The conditions as they appeared to the Southern people were, with rare exceptions, in marked contrast to the tales spread in the North.   The planter of the South, or his ancestors, had seen the most degraded of human beings brought from Africa.   Most of them had been, in their native land, slaves of tyrannical and cruel negro masters.   They had become the property and in a certain sense members of humane, Christian families.   The instincts of humanity and the interests of ownership had combined to lift these negro slaves from the lowest conditions of savagery into a state of civilization, where they were well fed, well clothed, protected and all their physical wants attended to, and furthermore where they were uplifted morally, surrounded by Christian influences and given Christian instruction.   While slavery had its evils, history has record of no people who made so rapid an advance from a low condition of savagery and immorality to one of comparative civilization and moral responsibility as was shown by the improvement in the condition of the savage negroes that were brought to this country by the slave-traders.

It has been charged that the Southern people took care of their slaves only because they were property and because the loss of a slave was a monetary loss.   This charge is unjust in the extreme, and is in line with other calumnies which would deny all humanity to the slave-holding Southerners.   The Southern people as a class cared well for their slaves, not only because they were property, but also because there was a real bond of affection between master and slave, and between all the members of the master's family and all the slaves in his house or on his plantation.   Proof of the real conditions can be found in the following extract from Booker T. Washington's Up from Slavery. [which follows]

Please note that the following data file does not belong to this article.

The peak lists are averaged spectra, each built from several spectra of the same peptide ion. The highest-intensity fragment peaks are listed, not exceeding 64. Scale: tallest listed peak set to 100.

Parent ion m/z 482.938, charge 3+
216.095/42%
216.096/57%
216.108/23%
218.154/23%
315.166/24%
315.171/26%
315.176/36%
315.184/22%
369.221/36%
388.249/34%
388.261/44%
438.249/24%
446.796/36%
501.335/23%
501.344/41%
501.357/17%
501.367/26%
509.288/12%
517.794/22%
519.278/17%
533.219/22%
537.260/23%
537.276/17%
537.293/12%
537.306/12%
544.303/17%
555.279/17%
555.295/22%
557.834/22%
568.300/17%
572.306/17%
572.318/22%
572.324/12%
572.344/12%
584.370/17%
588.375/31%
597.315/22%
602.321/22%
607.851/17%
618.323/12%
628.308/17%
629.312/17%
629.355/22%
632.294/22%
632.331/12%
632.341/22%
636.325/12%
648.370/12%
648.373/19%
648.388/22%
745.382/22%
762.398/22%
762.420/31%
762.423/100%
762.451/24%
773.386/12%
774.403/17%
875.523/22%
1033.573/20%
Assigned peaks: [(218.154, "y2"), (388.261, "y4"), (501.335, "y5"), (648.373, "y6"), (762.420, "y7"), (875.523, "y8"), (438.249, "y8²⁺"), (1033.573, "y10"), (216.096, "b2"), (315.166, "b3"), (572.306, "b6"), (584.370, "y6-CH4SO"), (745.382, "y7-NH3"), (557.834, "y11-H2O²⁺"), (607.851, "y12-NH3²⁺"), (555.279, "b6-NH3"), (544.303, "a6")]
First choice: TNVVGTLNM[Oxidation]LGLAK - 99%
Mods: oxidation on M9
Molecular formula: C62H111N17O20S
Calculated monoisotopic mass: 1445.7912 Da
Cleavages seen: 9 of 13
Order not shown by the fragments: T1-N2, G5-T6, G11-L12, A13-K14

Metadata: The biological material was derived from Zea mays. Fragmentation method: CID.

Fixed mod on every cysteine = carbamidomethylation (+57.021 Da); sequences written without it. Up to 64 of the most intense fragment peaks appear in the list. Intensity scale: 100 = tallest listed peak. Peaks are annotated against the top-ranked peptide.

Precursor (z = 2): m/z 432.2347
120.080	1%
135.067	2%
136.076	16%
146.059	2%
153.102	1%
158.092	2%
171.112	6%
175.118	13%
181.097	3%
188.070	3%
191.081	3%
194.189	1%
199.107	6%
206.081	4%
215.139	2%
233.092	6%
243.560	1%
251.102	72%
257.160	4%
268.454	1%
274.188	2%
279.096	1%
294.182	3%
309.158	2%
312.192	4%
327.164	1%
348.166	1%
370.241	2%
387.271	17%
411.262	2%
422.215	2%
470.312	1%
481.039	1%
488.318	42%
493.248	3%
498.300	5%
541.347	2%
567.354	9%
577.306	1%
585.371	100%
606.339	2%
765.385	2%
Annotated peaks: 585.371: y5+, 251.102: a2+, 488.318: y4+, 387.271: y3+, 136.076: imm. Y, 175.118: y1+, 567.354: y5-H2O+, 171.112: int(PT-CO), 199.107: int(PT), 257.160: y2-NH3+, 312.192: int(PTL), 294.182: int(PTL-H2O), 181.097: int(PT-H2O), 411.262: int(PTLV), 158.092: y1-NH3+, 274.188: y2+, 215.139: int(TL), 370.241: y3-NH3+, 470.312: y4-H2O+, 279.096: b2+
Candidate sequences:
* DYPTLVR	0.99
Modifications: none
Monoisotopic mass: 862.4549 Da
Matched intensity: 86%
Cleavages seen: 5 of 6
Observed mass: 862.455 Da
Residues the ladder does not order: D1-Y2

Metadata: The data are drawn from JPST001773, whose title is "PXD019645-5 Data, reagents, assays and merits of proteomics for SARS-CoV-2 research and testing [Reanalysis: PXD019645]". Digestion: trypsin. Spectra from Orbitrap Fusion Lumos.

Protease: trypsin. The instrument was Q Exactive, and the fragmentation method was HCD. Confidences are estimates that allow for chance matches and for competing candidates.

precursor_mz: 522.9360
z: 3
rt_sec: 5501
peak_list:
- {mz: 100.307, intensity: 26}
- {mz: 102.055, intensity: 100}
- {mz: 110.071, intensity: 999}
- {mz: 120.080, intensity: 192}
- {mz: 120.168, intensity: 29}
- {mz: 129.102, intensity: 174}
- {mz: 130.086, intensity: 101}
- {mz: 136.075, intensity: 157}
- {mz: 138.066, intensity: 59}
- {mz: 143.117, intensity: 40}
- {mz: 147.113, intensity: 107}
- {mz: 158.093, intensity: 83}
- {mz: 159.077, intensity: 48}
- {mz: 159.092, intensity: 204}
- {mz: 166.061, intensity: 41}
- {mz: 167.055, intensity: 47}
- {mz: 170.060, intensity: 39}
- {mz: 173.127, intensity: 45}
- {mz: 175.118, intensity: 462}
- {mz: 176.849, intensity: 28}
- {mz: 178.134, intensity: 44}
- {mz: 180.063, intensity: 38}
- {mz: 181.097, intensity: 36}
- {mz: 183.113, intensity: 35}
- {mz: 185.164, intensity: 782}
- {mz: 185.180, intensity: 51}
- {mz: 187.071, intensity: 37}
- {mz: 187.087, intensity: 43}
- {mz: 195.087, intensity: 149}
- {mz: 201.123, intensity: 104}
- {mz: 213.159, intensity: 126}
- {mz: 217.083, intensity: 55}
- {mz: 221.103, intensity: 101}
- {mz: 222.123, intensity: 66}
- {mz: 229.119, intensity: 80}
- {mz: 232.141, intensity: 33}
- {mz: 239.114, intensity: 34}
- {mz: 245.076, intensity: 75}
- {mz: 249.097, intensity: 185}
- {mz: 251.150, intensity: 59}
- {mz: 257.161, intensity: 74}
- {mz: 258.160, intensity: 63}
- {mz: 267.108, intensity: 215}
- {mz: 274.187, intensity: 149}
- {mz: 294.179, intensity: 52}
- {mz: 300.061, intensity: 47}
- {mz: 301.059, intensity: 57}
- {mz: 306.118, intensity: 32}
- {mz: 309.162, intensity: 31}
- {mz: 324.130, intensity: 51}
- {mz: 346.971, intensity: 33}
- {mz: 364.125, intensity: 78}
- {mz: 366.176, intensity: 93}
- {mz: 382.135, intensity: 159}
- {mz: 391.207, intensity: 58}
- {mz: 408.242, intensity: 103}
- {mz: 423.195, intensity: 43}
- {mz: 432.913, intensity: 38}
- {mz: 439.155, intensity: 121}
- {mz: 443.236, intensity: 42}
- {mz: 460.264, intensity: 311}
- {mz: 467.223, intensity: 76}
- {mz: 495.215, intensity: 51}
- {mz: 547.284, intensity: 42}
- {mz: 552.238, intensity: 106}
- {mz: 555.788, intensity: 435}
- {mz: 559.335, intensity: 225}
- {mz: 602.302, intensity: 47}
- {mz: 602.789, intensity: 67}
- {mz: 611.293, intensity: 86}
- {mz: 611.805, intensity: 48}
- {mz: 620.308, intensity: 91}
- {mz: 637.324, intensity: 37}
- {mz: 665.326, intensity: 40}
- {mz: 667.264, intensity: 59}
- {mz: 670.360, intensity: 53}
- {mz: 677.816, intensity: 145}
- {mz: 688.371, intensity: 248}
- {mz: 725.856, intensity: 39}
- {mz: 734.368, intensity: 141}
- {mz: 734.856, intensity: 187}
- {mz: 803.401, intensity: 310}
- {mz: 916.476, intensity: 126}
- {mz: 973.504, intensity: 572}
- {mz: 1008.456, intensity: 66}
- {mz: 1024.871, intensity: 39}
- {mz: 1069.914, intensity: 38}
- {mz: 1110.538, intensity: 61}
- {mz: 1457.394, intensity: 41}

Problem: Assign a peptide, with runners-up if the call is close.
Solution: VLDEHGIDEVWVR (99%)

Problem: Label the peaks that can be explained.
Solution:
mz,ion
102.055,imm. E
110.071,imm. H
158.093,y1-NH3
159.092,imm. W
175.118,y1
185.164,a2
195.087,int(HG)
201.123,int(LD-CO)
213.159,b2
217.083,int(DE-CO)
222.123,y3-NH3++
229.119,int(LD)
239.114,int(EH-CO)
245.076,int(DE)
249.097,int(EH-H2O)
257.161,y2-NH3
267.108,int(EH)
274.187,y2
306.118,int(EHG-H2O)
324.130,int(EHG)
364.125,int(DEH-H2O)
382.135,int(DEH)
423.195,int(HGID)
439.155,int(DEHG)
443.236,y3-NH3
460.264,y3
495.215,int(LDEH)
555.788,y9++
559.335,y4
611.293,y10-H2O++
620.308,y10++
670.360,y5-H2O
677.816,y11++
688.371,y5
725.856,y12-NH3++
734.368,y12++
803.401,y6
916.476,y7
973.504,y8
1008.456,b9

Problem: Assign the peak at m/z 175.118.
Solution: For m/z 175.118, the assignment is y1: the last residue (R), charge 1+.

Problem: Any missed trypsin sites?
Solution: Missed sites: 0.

One may get the idea, from what I have said, that there was bitter feeling toward the white people on the part of my race, because of the fact that most of the white population was away fighting in a war which would result in keeping the negro in slavery if the South was successful.

In the case of the slaves on our place, this was not true, and it was not true of any large portion of the slave population in the South where the negro was treated with anything like decency.   During the Civil War one of my young masters was killed and two were severely wounded.   I recall the feeling of sorrow which existed among the slaves when they heard of the death of "Marse Billy".   It was no sham sorrow; but real.   Some of the slaves had nursed "Marse Billy"; others had played with him when a child.   "Marse Billy" had begged for mercy in the case of others when the overseer or master was thrashing them.   The sorrow in the slave quarter was only second to that in the "big house".

When the two young masters were brought home wounded, the sympathy of the slaves was shown in many ways.   They were just as anxious to assist in the nursing as the family relatives of the wounded.   Some of the slaves would even beg for the privilege of sitting up all night to nurse their wounded masters.   This tenderness and sympathy on the part of those held in bondage was a result of their kindly and generous natures.